3) Empower him to take action. Set up realistic targets and timelines for progress reports. Then turn him loose to meet the expectations and desired outcomes in his own way. Schedule regular meetings to ensure the project stays on track or to allow for course correct if the project requirements change

4) Debrief each project for the key learning. Grow your director by hearing what he thought was successful and why. Then share what you found successful and what you want next time.

Empowering your employees does not mean abdicating your responsibility as their leader.

Originally published in The Province, February 27, 2011.

You’re still the boss of you

July 29, 2007

Q:  People keep dumping extra tasks on to my plate, even though they’re not my responsibility — and if I don’t do the work, it won’t get done. I can’t say no, yet I’m sick of all the overtime I do to keep up with the additional demands. Help!

A:  You are a highly responsible individual, but unfortunately your continual “over-functioning” has trained others to believe they can get away with doing less by convincing you to take on their work.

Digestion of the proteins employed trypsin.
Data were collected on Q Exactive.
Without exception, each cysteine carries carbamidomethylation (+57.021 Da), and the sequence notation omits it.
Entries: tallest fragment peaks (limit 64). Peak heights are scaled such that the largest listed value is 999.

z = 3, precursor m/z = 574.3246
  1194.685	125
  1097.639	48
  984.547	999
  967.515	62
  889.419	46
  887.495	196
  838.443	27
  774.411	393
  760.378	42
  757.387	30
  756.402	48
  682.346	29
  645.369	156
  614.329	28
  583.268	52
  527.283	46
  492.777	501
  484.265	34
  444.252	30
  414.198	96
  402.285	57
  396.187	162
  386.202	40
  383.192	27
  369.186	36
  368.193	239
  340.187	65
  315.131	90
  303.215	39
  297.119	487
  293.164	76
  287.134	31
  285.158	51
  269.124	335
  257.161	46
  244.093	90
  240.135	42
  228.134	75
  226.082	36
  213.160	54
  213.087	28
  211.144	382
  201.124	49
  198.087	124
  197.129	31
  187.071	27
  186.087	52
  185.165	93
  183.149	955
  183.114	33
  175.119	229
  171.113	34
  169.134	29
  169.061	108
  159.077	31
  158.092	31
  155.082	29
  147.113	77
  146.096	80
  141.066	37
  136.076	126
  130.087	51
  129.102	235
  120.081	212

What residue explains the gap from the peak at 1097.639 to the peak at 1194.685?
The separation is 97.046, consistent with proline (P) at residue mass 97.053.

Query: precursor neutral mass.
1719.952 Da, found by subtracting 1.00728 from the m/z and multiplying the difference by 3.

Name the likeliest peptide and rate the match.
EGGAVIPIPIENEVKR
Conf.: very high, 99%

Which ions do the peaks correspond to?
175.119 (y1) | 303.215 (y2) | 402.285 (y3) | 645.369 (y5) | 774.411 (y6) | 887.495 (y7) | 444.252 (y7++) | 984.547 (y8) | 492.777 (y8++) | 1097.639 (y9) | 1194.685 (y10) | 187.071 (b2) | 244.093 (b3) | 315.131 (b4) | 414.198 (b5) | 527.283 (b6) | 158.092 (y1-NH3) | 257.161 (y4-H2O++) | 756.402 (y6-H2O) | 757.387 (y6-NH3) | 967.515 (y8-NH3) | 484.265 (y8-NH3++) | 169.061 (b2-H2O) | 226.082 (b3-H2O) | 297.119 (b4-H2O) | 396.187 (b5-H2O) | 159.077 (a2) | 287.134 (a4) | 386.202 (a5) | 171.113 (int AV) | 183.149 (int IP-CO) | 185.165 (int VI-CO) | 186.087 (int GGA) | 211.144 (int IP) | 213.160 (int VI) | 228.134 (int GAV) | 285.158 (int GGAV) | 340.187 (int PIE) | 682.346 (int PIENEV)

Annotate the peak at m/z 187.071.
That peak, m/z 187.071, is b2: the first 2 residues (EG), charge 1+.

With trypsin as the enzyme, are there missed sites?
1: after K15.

The first step toward change is to understand the payoff motivating you to accept this treatment. Do you feel more valued when others ask you for help? What stops you from saying no? Are you worried about looking bad? Do you fear repercussions?

Requests may feel like demands, but you do have a choice. Take a minute to ask yourself, “What’s in it for me? Am I truly willing — not just able — to accept the task?” If the answer is no, say so up front instead of resenting the commitment or complaining later.

You are committed to a job well done, but how did this become your responsibility? What about the other workers’ roles? Ask what part they’re taking on before you agree to anything.

The next step is to practise saying no to low-risk or easy things. Be prepared for some resistance from those accustomed to taking you for granted, but stick to your guns.

Find other ways to say no. For example, “I’d like to, but that doesn’t work for me,” or, “I won’t be able to consider that until [some future date convenient for you].”  You may work for an organization, but you are still the boss of you.

Originally printed in The Province, July 29, 2007.